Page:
Then there’s the demand to make more money raised from the levy available to non-levy paying employers, particularly for lower level apprenticeships.
But can anyone explain why monies raised from the public sector, the NHS, police forces, local authorities etc. should be used to fund low level hairdressing, catering or business administration apprenticeships in small private businesses?
Let’s then look at the private sector’s use of management apprenticeships. The ESFA’s ‘botched’ procurement for apprenticeship provision for non-levy paying employers has meant universities have little, if any, funding to deliver management apprenticeships for SMEs.
And for large and multi-national companies who are using management apprenticeships what do leaders of the FE and skills sector want?
Is it to restrict choice and compel businesses to use level 2 Apprenticeships they don’t really need, which incidentally FE providers want to supply?
So as car companies flee the UK, future business investment is on a knife edge and when businesses need the most competent managers possible to deal with the effects of Brexit – do FE colleagues really want to restrict the ability of business to use the apprenticeships they really need and instead flood the market with level 2 Apprenticeship provision?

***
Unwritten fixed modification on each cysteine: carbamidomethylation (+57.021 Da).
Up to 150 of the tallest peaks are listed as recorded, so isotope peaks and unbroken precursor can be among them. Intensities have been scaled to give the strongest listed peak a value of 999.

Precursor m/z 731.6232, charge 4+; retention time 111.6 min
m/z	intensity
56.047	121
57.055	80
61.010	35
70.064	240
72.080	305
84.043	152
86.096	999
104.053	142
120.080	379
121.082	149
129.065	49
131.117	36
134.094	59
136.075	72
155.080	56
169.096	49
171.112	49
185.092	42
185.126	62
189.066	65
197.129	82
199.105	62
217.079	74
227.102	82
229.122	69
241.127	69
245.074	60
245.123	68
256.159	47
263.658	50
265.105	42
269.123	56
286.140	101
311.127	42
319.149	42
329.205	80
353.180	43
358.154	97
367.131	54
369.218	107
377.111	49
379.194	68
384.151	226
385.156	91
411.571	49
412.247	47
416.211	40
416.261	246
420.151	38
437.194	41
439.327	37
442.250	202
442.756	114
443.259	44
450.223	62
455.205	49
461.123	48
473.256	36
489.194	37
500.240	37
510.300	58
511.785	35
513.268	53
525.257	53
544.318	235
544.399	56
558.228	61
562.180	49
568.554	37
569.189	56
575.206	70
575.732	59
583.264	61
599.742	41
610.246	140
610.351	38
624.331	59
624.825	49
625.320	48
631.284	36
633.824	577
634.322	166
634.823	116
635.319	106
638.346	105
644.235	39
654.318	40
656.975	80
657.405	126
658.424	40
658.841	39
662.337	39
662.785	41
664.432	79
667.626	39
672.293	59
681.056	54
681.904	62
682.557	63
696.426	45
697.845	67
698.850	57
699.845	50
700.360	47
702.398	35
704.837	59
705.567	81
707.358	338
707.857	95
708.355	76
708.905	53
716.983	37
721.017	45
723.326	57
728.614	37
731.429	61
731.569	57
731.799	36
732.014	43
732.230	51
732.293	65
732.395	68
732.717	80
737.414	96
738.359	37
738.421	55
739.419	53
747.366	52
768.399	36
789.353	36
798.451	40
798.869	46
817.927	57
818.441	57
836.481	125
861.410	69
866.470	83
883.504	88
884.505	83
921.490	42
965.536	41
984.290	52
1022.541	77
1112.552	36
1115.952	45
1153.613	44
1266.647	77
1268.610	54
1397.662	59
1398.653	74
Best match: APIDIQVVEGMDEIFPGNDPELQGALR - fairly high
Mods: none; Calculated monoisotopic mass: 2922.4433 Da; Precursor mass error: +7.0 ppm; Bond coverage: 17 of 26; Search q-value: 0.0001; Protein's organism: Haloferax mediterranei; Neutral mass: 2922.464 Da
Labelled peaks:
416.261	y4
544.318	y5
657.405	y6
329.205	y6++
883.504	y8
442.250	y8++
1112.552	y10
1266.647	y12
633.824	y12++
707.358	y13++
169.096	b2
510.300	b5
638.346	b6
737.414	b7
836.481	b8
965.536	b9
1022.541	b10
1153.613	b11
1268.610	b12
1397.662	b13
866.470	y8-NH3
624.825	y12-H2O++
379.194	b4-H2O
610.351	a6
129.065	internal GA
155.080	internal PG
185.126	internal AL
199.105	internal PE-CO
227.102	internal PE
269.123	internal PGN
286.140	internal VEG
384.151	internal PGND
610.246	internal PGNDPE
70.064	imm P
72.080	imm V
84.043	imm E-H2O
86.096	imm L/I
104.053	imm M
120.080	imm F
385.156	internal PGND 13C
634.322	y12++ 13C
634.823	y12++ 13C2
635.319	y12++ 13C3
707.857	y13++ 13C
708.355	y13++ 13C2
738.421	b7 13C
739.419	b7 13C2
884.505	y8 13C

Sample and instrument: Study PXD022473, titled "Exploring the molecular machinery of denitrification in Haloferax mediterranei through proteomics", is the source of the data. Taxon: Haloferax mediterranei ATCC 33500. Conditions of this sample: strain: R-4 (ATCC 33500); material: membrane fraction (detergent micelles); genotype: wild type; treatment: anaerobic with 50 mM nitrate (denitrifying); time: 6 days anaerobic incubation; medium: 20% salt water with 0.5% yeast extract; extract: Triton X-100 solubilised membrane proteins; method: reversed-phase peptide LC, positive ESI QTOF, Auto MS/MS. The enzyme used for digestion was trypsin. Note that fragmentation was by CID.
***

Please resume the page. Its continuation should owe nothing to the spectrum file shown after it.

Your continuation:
Then there’s the social justice argument. Firstly, can I make the point that the engagement of top university business schools and the use of Apprenticeship by individuals from all backgrounds is a good thing. Unlike some I don’t want Apprenticeship to be the good choice for other peoples’ children, but instead to be an aspirational choice for all.
Of course, it’s important that such opportunities are open to individuals from all backgrounds and we get the message across that a diverse workforce is a productive workforce.
The HE regulator, the Office for Students, has already started excellent work here and HEIs will, rightly, be held to account on their performance in ensuring access for individuals from all backgrounds.
4. Less to spend on 16-19 apprenticeships
Finally, we come to the apparent need to fund 16-19 Apprenticeships.
Firstly, may I ask why Ofsted believes it is appropriate to argue that employers should focus on providing Apprenticeships to young people without a full level 2? Surely Ofsted should focus on ensuring a third of young people don’t leave compulsory education after 11 years without a full level 2.
Isn’t it a little unfair for Ofsted to suggest employers pick up the bill and rectify a failure of the schools’ system?
Of course, young people without a level 2 need support, but apprenticeship probably isn’t the best answer anyway; rather this is where Traineeships and T levels could play an important role.
So, can I suggest we do what Skills Minister, the Rt Hon Anne Milton MP, has said and have ‘a fully employer-led system’.
If this means employers spend less on level 2 Apprenticeships because they don’t need them to grow and sustain their business - so be it, there are alternative progression routes for individuals.
Let’s put the needs of employers first and training providers second and celebrate the success of the Apprenticeship reforms - specifically the use of management apprenticeships which will pay handsome dividends for the UK economy and society.
Adrian Anderson, Chief Executive, UVAC